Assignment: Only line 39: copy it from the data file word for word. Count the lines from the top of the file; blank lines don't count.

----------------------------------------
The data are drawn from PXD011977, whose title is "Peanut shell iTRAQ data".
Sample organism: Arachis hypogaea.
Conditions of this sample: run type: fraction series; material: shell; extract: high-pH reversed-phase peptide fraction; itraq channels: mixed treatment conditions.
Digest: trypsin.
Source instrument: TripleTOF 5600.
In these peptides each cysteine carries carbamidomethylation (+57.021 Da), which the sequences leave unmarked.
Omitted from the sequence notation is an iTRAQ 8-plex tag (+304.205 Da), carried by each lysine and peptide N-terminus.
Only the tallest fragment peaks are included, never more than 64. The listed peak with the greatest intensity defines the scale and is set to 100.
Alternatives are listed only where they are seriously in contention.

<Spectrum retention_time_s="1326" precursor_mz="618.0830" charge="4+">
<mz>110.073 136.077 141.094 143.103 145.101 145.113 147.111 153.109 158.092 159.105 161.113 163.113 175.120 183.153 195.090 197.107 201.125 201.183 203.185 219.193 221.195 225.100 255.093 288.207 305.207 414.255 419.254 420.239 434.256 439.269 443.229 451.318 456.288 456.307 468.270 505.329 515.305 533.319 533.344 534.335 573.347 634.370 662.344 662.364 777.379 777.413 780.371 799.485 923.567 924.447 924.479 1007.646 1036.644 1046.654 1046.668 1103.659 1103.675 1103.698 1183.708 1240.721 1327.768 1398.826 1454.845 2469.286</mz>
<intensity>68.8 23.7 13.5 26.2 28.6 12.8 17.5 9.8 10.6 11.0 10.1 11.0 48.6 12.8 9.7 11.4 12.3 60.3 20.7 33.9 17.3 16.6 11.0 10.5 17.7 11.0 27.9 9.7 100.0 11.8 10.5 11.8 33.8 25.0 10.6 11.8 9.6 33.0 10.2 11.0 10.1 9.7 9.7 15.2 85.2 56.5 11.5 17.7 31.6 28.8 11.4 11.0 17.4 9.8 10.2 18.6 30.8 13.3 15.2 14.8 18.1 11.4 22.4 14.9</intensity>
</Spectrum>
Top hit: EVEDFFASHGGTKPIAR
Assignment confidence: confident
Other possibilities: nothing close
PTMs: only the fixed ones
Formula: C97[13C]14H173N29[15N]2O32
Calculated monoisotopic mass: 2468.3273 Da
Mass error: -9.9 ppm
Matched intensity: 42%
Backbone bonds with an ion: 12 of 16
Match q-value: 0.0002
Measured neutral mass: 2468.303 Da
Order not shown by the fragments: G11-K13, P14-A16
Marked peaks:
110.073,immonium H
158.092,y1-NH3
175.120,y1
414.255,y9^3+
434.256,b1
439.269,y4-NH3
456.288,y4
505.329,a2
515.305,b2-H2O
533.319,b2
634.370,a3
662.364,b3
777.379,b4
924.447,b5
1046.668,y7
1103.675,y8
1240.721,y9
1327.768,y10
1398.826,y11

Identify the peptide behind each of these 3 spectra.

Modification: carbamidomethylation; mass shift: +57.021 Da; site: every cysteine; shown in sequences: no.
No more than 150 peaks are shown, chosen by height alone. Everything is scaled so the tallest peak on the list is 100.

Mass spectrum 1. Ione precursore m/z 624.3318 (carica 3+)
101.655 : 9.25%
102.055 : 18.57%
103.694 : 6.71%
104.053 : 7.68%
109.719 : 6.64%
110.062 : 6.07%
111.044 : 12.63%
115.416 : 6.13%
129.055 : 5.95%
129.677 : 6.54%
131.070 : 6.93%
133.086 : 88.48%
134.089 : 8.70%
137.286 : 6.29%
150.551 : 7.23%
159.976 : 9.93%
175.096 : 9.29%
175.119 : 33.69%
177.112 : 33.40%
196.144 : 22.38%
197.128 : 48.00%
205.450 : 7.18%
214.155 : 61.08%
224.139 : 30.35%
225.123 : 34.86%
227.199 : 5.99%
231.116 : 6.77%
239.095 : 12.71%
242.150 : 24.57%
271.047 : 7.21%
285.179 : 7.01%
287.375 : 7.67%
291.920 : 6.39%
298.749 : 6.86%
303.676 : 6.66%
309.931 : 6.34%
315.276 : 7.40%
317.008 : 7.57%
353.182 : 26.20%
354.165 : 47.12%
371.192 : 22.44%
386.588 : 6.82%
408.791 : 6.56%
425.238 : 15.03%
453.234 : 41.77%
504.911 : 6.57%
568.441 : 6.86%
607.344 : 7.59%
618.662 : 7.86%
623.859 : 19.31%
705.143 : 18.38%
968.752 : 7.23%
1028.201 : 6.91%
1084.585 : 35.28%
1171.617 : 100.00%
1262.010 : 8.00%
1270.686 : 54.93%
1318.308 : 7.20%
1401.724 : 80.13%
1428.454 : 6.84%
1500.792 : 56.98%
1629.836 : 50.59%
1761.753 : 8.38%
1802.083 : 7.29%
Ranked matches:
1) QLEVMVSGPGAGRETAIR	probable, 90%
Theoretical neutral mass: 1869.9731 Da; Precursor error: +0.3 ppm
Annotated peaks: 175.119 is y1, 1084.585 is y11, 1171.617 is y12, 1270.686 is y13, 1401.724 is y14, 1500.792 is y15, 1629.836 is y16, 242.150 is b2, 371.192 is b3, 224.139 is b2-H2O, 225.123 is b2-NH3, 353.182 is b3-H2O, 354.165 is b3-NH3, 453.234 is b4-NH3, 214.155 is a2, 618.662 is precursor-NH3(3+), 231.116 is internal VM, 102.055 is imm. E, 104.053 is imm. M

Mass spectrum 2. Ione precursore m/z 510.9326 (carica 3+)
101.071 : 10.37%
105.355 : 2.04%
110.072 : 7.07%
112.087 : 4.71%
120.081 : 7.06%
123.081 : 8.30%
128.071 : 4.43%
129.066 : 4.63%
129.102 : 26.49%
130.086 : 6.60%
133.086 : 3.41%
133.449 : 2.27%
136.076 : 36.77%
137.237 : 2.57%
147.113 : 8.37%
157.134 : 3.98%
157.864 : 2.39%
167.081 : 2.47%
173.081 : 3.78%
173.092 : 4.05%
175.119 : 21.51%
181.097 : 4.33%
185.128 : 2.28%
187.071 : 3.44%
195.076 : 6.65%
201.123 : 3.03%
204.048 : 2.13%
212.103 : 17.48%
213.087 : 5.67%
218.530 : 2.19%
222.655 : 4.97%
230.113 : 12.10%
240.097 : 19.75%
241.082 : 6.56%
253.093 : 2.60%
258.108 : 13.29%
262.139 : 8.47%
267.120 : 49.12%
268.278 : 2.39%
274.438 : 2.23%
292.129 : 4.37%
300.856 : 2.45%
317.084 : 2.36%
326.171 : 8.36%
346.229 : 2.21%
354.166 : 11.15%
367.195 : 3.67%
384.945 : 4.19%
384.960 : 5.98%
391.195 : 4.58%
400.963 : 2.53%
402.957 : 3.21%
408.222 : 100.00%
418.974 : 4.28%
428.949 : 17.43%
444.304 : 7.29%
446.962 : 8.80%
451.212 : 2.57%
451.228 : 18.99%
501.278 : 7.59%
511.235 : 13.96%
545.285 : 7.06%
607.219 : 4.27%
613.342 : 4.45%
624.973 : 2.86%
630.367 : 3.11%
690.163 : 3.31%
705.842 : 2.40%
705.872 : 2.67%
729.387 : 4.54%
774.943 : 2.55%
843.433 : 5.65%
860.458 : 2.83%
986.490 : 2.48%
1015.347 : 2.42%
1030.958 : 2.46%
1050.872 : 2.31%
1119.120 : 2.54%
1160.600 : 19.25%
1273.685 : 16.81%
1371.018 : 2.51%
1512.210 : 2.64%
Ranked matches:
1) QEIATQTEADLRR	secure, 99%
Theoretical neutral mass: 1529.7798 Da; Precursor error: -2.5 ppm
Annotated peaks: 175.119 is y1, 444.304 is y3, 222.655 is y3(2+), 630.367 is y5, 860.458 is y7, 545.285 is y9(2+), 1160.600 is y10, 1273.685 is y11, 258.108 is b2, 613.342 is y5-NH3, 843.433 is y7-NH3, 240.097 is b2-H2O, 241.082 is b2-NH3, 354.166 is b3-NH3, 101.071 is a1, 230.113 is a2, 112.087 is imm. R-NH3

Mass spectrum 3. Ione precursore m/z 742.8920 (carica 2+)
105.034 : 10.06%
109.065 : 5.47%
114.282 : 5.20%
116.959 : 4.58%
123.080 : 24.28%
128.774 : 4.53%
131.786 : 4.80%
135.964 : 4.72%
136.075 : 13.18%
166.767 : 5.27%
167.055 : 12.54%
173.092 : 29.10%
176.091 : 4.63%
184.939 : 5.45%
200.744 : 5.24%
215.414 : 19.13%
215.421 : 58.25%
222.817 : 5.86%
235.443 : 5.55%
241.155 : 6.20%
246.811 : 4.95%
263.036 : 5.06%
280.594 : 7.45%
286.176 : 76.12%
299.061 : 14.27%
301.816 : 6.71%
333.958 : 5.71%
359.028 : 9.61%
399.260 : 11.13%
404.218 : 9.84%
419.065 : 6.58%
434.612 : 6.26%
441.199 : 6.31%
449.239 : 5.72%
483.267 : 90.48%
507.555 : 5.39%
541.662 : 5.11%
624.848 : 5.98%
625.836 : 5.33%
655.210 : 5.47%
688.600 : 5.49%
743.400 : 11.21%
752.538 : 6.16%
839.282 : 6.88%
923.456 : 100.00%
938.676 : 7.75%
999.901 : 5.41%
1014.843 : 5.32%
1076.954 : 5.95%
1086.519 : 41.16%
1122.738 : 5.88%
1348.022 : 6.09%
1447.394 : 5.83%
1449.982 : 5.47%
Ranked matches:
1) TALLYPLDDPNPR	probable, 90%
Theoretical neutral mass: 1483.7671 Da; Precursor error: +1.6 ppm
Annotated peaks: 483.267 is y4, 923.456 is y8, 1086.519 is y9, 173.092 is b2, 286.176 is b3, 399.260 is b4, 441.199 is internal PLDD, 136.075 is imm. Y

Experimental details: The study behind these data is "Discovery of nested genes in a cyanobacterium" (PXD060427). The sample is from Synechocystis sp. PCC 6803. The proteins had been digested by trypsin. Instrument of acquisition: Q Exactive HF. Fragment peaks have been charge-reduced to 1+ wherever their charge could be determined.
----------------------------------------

777.379,b4